Every work of art begins with a spark of inspiration. That spark often appears in unexpected forms. Discovering what has inspired our favorite artists is often surprising and can offer insight and better understanding of how and why an artist works in a particular style.
Julian Opie 1958 –
The influence of Michael Craig-Martin, one of Julian Opie’s instructors at London’s Goldsmiths School of Art, is apparent. Craig-Martin’s style, like Opie’s is minimal, but other influences are not so apparent.
In a recent interview in The Art Newspaper, Opie said that he is influenced by Japanese woodcuts of the eighteenth and nineteenth centuries and the works of twentieth century Austrian painter, Egon Schiele. He also listens to some pretty esoteric music and uses it to enhance some of his artwork.
His passion for Raymond Carver’s short stories, and the influence they have on him, is a bit of a surprise, but make sense when he explains how they affect him. “They feel like memories,” he said, “like a moment where he’s left a hotel room and notices someone in the hall. That would be the entire short story. But somehow through the way he tells it, he evokes this sense of reality and presence. And it’s that kind of feeling that I want to get to, rather than any sense of inventing a character and bringing that person to life. I have no ability to do that whatsoever, I can only really draw what I see.”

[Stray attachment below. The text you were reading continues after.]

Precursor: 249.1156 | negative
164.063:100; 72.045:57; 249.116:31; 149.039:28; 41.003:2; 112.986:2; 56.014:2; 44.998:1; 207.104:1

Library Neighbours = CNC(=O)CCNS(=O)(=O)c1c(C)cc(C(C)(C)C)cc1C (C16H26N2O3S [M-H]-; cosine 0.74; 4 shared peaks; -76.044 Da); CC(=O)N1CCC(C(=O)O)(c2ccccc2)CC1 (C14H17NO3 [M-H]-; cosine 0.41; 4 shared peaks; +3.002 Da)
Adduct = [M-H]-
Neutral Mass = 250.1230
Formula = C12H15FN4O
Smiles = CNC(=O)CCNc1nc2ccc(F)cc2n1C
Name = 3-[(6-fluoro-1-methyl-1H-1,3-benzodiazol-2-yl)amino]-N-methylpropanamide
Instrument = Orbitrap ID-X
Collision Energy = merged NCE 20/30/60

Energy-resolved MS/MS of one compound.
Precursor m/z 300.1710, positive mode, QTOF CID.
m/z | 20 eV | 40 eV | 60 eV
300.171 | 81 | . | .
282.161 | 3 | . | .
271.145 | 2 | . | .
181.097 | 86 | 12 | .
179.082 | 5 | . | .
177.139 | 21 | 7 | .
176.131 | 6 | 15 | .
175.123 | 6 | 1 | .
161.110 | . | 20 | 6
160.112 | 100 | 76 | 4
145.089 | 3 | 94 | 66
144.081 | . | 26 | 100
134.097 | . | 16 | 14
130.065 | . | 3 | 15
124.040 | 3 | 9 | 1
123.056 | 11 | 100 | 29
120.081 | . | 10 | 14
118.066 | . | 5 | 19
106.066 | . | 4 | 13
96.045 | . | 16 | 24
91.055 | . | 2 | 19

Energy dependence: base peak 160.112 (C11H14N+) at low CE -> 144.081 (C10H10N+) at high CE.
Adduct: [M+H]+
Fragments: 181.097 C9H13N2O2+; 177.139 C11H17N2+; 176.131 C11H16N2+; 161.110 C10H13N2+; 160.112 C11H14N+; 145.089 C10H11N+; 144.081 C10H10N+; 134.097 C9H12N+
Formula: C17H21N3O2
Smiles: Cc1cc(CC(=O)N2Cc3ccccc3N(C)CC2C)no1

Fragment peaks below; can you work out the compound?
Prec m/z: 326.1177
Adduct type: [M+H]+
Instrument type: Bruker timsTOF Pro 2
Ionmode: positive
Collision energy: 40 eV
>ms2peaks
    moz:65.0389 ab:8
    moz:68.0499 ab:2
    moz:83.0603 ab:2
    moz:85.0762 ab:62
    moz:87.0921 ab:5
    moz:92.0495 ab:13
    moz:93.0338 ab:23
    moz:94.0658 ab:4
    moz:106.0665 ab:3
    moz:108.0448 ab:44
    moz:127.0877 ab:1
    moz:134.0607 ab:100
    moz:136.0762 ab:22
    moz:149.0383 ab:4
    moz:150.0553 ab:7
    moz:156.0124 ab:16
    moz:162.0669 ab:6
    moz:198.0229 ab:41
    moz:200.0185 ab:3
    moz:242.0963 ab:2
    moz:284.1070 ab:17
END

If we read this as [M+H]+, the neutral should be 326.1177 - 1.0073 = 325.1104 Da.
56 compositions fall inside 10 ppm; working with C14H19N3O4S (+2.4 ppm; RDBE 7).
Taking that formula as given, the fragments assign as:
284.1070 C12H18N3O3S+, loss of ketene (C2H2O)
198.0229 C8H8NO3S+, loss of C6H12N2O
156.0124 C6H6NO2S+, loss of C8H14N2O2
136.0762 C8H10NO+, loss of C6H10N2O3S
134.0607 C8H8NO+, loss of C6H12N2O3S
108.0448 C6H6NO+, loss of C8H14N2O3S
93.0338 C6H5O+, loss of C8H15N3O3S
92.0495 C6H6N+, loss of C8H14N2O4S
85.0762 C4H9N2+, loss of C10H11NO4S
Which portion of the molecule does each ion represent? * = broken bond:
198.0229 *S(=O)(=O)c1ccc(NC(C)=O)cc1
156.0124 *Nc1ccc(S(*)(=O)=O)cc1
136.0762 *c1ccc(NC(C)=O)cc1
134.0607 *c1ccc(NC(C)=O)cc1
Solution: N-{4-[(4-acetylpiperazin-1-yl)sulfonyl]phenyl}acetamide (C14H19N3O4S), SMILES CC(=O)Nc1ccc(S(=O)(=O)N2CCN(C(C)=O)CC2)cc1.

Julian Opie’s work is currently on display at the Pitzhanger Manor and Gallery in London, the Plaza del Colegio del Patriarca in Valencia, Spain and an upcoming exhibition at the Cristea Roberts Gallery in London from September 17 through October 23, 2021.
Andy Warhol 1928 – 1987
Andy Warhol found inspiration at the New York Public Library. He was notably inspired by fame…famous people, famous products…and his religious beliefs…and also found great ideas in the library’s Picture Collection.
The Picture Collection, which has been around since 1915, consists of more than a million loose photos and printed images, placed in alphabetized folders. Anyone with a library card can check them out, the same way they can check out a book.
Many famous artists used the Collection, including Diego Rivera, Dorothea Lange and Joseph Cornell, but Andy Warhol was probably the most famous and most frequent visitor.
Photographer Arnold Hinton, who worked in the library in the mid fifties and sixties, organizing the Photo Collection, told The New Yorker that he remembers Andy Warhol going through the collection, taking photos and not returning them.
Warhol liked to take his own photos, and many of his Polaroid pictures are historic records of the New York art scene of the mid twentieth century, but his best-known work was done from the photos taken by others…some probably “borrowed” from the New York Public Library.